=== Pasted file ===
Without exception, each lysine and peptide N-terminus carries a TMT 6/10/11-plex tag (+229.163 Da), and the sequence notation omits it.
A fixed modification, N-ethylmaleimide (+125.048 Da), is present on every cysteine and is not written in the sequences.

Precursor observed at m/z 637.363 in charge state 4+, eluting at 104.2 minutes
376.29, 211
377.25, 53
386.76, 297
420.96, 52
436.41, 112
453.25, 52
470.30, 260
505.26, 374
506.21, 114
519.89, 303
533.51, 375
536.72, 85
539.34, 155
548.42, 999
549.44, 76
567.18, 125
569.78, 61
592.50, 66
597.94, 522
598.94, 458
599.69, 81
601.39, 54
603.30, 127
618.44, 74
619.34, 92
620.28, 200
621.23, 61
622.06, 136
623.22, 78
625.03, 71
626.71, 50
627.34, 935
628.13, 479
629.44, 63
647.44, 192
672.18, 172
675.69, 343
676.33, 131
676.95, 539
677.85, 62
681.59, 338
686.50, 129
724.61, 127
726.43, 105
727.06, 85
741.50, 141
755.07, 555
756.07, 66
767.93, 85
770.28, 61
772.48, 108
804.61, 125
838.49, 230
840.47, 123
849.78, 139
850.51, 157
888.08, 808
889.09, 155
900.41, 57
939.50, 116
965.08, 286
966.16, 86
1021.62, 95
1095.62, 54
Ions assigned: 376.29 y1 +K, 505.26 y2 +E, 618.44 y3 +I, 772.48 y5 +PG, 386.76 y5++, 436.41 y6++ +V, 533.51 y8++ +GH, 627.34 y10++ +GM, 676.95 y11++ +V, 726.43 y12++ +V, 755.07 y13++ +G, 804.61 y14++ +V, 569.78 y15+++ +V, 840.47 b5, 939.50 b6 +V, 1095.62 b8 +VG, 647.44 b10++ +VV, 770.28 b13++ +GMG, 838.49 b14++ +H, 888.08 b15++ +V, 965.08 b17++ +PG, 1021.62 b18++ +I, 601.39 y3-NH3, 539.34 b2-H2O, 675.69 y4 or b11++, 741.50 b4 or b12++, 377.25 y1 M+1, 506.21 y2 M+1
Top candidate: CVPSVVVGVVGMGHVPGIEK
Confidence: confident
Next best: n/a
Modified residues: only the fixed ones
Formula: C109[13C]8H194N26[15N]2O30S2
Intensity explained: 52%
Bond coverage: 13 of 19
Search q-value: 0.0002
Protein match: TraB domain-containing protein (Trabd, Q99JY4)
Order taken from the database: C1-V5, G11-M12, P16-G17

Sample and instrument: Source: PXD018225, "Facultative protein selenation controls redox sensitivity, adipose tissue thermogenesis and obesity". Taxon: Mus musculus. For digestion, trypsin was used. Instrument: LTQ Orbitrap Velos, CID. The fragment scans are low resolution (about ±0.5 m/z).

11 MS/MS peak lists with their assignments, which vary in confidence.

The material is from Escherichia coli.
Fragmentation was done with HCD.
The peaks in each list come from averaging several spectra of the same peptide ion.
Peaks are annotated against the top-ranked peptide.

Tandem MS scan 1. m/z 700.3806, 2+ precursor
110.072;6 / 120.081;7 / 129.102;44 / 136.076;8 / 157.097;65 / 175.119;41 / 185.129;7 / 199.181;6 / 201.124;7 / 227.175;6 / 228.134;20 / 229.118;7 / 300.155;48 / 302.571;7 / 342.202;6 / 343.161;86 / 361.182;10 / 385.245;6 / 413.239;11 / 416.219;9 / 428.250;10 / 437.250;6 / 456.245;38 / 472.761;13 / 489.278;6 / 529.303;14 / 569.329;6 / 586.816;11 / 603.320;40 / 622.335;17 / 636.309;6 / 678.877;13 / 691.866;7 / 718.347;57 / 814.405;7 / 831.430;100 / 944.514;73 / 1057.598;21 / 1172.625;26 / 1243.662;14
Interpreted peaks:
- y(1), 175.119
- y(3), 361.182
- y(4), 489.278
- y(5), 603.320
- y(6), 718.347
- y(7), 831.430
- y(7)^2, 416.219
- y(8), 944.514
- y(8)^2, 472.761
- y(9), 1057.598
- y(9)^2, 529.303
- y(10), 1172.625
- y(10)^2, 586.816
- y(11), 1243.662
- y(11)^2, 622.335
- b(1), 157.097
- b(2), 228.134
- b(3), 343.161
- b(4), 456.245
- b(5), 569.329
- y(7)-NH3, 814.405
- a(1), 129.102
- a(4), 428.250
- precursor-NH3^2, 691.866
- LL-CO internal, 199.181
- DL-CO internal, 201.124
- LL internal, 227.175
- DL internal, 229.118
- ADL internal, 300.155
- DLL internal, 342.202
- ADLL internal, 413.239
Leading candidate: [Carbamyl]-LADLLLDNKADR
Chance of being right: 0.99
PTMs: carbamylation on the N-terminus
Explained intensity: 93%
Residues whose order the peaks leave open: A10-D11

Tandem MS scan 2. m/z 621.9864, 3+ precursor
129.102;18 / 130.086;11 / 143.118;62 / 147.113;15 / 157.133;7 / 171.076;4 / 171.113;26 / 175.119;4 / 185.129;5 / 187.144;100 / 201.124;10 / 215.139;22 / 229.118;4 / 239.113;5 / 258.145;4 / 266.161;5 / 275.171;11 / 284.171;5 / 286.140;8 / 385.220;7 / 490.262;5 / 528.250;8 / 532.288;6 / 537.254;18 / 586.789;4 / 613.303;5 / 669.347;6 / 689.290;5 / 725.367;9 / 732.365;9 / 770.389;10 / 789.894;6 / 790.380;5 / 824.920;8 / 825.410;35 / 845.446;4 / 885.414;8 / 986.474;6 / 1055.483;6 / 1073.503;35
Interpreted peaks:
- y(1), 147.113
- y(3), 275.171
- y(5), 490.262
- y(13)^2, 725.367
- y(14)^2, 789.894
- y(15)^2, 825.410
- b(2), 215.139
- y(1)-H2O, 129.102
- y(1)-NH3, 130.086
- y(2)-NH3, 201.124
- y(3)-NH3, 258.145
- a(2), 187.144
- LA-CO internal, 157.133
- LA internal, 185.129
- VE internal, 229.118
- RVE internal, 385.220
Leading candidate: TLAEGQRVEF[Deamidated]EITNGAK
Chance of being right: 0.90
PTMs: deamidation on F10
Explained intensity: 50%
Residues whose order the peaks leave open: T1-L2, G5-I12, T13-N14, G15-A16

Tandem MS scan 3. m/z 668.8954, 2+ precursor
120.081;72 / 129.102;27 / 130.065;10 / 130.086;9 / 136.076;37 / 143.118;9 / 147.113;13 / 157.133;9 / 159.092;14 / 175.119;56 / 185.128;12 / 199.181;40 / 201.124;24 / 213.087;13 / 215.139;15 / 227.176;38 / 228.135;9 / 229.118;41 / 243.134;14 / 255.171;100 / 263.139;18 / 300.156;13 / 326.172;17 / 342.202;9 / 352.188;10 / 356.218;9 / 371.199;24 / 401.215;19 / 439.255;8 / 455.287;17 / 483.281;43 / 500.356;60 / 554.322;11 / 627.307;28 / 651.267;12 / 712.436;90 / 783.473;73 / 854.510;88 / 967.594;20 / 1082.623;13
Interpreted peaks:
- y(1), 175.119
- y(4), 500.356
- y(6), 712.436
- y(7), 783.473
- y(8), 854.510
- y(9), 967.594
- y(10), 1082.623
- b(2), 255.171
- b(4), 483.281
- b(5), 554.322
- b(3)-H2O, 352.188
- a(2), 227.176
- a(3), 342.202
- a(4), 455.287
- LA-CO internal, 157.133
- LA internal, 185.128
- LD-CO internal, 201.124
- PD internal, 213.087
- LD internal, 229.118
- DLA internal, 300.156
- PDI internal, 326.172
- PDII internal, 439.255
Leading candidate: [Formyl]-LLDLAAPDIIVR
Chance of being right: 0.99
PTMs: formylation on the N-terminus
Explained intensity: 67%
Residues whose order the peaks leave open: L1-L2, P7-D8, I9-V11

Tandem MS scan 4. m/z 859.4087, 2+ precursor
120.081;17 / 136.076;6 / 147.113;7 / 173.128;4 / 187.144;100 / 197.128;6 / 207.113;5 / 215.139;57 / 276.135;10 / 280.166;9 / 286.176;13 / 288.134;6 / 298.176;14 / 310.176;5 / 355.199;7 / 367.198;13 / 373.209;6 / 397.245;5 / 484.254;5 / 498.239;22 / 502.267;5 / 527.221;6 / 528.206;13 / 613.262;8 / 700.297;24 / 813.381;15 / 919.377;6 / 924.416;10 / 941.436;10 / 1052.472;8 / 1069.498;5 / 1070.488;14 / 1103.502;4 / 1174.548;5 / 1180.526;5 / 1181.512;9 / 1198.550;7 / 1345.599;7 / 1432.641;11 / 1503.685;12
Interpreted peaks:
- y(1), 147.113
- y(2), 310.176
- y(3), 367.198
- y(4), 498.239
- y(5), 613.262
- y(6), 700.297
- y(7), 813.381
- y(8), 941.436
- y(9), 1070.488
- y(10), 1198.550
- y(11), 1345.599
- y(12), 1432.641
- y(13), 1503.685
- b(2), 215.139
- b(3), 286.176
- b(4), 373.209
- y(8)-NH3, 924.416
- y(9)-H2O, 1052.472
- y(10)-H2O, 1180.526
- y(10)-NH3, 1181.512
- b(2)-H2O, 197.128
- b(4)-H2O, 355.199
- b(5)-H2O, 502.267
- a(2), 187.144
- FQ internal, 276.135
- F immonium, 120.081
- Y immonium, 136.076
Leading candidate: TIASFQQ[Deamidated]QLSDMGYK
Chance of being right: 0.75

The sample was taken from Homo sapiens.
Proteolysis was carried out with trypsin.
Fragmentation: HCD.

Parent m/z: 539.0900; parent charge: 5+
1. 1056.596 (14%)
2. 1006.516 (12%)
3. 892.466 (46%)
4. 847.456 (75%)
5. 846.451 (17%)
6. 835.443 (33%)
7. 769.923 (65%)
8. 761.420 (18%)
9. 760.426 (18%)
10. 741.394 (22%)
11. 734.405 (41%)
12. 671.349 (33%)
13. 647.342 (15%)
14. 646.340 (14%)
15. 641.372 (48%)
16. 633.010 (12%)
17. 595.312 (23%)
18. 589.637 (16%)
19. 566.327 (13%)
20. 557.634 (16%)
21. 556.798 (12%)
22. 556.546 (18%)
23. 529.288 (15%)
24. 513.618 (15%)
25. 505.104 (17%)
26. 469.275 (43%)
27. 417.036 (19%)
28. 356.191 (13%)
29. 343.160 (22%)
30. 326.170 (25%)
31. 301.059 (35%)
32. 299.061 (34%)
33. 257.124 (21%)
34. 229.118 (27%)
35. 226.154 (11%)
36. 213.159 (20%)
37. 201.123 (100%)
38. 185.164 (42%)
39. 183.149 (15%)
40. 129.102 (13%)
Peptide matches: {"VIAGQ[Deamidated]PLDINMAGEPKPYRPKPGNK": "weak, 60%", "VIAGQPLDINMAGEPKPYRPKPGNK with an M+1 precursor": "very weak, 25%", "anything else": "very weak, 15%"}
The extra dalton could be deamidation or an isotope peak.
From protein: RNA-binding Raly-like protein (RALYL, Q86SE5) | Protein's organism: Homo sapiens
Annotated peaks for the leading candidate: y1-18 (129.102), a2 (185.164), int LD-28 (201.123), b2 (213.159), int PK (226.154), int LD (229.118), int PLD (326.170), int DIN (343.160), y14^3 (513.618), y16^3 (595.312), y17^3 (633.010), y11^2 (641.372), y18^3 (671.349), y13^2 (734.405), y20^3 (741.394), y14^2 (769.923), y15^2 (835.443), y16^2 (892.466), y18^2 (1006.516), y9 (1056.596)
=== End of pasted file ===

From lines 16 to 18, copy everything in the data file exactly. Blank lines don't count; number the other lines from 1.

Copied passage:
539.34, 155
548.42, 999
549.44, 76